Cortical Metrics Staff

11 posts

Measuring and Managing Stress and Anxiety



Everyone has some experience with stress. It could be acute stress from cramming for a test (or two) in high school, getting the jitters before a big race or game, or experiencing a traumatic event; or it could be a chronic dose of stress from your job, from the lack of having a job, taking care of a sick loved one, or being chronically sick yourself. Stress can come in all shapes and sizes, but do all of these scenarios affect our brains the same way? What exactly is going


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Weeding Through the Latest in Cannabinoid Research



"Marijuana", "pot", and "weed" are among a few of the street names used to refer to cannabis, a popular pyschoactive drug that is starting to become legalized for recreational use around the nation. While your parents might have warned you back in the day that "Sitting around smoking pot will turn your brain into mush!", there has never been any scientific data to prove any harmful or lasting neurological impact from cannabis use.

In fact, today, you might encounter someone who argues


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Sometimes our Stomach Seems to have a Mind of its Own



The enteric nervous system (ENS), the nervous system that innervates our gut, is fairly extensive and plays an important role in both our physical and brain health.

If you’ve read many of our other posts, you know that we like to take a systems-level (or "holistic") approach when talking about brain health. In contrast to reductionist science which looks at a small portion of a larger system in isolation from all other parts of the system (which, to be fair, does have its place sometimes), we recognize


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Sun Exposure and Brain Health



Sun exposure is linked to positive effects on brain function, but in order to quantify these benefits, you will just have to measure it for yourself.

Surely you are familiar with the warnings surrounding over-exposure to the sun and the potential danger of it's powerful UV rays. While we are constantly reminded by advertisements, doctors and worry-some parents to protect ourselves by wearing sunscreen, hats and clothing, we also know that sun exposure is essential to our well-being. Sunlight is required for us to produce Vitamin D, and low levels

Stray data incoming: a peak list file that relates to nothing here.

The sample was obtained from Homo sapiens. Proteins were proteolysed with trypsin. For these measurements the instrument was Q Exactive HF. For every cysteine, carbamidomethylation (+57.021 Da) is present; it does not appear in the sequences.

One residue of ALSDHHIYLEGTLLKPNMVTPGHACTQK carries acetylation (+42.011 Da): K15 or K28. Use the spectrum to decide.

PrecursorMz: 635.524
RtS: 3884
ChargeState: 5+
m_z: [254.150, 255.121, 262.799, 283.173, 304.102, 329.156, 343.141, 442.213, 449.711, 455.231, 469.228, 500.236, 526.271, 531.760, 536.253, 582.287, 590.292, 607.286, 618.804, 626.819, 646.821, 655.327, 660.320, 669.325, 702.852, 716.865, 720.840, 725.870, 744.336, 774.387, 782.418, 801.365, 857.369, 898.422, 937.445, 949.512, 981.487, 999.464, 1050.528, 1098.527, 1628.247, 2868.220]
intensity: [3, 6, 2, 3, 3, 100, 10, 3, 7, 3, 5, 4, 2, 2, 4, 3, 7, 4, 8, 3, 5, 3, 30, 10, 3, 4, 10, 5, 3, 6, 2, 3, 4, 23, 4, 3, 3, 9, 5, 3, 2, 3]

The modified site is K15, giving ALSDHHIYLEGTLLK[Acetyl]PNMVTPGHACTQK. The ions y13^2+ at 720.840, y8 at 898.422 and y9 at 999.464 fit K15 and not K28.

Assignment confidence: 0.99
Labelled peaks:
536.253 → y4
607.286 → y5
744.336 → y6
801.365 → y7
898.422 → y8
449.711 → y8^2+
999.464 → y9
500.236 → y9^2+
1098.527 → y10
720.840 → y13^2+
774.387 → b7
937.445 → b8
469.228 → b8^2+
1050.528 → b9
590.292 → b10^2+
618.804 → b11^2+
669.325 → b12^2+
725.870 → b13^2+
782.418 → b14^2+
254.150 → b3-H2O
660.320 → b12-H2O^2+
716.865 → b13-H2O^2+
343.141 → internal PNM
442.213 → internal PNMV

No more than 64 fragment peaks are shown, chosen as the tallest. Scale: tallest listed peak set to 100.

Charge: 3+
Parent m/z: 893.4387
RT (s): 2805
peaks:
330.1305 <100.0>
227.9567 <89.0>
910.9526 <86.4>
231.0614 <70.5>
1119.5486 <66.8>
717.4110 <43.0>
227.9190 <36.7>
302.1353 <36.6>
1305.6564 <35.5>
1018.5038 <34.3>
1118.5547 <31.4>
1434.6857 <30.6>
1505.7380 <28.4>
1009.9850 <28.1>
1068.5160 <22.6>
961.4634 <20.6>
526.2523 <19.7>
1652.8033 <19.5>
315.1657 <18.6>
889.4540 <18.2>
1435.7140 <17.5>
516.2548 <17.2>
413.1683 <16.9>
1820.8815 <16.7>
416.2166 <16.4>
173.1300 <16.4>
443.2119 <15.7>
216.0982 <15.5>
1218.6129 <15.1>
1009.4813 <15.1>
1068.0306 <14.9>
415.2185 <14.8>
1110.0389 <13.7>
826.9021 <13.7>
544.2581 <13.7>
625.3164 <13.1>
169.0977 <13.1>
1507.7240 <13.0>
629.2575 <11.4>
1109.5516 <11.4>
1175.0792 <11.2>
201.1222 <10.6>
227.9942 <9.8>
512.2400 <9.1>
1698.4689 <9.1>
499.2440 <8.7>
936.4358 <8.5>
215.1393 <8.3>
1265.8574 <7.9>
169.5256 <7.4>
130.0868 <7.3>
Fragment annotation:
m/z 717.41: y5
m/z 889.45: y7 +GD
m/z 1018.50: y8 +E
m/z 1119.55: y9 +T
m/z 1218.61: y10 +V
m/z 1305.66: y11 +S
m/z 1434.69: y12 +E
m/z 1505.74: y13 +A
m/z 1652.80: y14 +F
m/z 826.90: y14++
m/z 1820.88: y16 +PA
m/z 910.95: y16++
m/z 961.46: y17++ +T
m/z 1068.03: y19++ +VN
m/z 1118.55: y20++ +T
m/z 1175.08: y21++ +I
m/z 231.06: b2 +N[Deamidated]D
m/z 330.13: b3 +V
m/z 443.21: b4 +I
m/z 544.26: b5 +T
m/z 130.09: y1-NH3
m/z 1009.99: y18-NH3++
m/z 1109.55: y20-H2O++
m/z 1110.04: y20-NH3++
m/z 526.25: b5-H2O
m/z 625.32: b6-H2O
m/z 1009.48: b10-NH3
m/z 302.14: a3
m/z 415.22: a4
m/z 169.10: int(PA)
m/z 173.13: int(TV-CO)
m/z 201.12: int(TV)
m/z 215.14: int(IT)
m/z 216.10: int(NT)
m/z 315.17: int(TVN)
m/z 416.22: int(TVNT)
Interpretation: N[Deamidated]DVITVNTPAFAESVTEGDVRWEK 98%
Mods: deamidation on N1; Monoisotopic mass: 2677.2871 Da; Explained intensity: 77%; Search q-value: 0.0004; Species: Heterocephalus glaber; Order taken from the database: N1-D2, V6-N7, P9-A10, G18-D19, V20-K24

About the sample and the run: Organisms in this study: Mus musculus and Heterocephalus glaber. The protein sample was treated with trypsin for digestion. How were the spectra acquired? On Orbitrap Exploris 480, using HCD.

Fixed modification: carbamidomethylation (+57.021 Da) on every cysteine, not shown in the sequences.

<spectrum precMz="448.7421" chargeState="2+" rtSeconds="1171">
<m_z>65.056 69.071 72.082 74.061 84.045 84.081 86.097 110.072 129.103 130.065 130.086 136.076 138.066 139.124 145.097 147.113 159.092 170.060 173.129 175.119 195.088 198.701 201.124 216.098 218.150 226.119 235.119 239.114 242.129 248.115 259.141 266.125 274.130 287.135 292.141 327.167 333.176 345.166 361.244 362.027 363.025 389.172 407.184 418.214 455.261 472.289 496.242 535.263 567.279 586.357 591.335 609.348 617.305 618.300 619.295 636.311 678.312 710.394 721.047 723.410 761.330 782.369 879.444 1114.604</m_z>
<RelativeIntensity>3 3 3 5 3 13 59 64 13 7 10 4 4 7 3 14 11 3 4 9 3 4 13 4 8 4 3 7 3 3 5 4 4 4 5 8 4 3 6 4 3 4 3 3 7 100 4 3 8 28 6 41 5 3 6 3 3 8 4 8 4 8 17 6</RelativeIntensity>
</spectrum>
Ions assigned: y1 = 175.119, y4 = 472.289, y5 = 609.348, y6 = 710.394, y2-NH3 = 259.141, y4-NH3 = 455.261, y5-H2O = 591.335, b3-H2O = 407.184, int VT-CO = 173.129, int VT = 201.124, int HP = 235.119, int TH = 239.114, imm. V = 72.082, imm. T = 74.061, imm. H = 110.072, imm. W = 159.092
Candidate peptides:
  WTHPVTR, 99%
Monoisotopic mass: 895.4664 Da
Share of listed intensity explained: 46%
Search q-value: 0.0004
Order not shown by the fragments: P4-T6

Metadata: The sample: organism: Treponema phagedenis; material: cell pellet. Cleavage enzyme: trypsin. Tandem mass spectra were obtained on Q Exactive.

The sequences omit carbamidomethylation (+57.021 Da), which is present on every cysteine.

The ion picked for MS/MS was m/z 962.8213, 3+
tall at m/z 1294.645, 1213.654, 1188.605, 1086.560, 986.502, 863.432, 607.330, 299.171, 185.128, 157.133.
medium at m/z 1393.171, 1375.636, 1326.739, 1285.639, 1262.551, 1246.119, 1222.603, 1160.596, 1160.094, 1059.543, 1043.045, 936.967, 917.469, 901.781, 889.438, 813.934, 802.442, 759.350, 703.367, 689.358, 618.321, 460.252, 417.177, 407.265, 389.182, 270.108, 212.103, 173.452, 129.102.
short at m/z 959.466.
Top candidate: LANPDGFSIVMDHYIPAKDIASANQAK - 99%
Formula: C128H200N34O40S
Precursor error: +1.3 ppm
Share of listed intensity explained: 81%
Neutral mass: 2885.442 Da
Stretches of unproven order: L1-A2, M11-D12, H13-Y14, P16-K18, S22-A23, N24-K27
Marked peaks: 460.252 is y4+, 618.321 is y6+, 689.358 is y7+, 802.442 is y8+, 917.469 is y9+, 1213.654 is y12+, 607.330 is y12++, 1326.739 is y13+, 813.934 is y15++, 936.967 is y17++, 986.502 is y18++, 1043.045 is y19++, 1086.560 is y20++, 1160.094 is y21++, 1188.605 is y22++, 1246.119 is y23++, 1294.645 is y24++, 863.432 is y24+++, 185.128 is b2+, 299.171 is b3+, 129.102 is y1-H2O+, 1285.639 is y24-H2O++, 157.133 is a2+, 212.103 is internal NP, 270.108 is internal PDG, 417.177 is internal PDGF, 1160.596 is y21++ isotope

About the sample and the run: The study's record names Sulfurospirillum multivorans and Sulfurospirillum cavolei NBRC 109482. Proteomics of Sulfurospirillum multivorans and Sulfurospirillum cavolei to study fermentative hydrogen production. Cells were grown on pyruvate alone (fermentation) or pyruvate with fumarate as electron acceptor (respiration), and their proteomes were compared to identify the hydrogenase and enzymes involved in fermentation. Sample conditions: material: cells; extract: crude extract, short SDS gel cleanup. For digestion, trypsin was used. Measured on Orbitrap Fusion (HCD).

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Valentine's Day: The Health Benefits of Love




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How do my Brain Gauge scores compare to everyone else's?



An introduction to the Brain Gauge scoring system
In the ProTools (or RxTools) app, your Brain Gauge metrics reflect how your brain performance compares to population averages. If you have a score of 100 for any metric, you performed as good as (or better than) healthy controls from our subject population. We calculated the mean scores for our tests through years of clinical trials.

On the other hand, if you have a low Brain Gauge score (between 0 and 70), you scored poorly on that metric's tests compared to our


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Problems with concussion testing in sports



Most currently available concussion tests rely on baseline scores. At the beginning of the season, athletes complete an assessment to establish their baseline cognitive health. When an athlete sustains a head injury or shows symptoms of a concussion, a trainer or coach administers the test again and compares the two sets of scores. If the post-injury scores are substantially lower than the baseline results, athletes are removed from play.

At first glance, this approach seems reasonable. Everyone's brain is different, so by comparing a potentially concussed individual to that individual's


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Aging and brain plasticity: what causes the decline?



I’ve been in the research field for close to 40 years now (easily 40 if you count my years as an undergraduate biology major, when I was probably more interested in non-academic pursuits, but that is another story), and throughout that tenure, a question that has bothered people – as well as researchers – is why do people age at different rates? Why do some people age gracefully into their late 90s and others struggle through their 60s? As we began to do translational research (i.e., that brand of research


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Autism, GABA and the Brain Gauge: the history of our scientific efforts in the field.



The Brain Gauge methods predicted GABA deficits in autism that were later validated with medical imaging

After having many discussions with people who are interested in the Brain Gauge technology, I became increasingly aware that a vast majority assume the Brain Gauge was designed exclusively for assessing traumatic brain injury (TBI) and concussion. Although we have received support from the Office of Naval Research for the development of the Brain Gauge as a standardized concussion tool, the development of the device began as a means for studying alterations in brain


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Telemedicine and Remote Testing with Brain Gauge



A new way to monitor patient’s health from afar.

Considering all the inconveniences of going to a doctor’s office, it’s no wonder the use of telemedicine (the remote delivery of health care services using technology) is growing rapidly. Between the hassles of making an appointment, office wait times, and being around sick patients, why go to the office if you have the option to see the doctor from the comfort of your own home?

Smart phones, video conferencing, and online platforms increase the accessibility of health care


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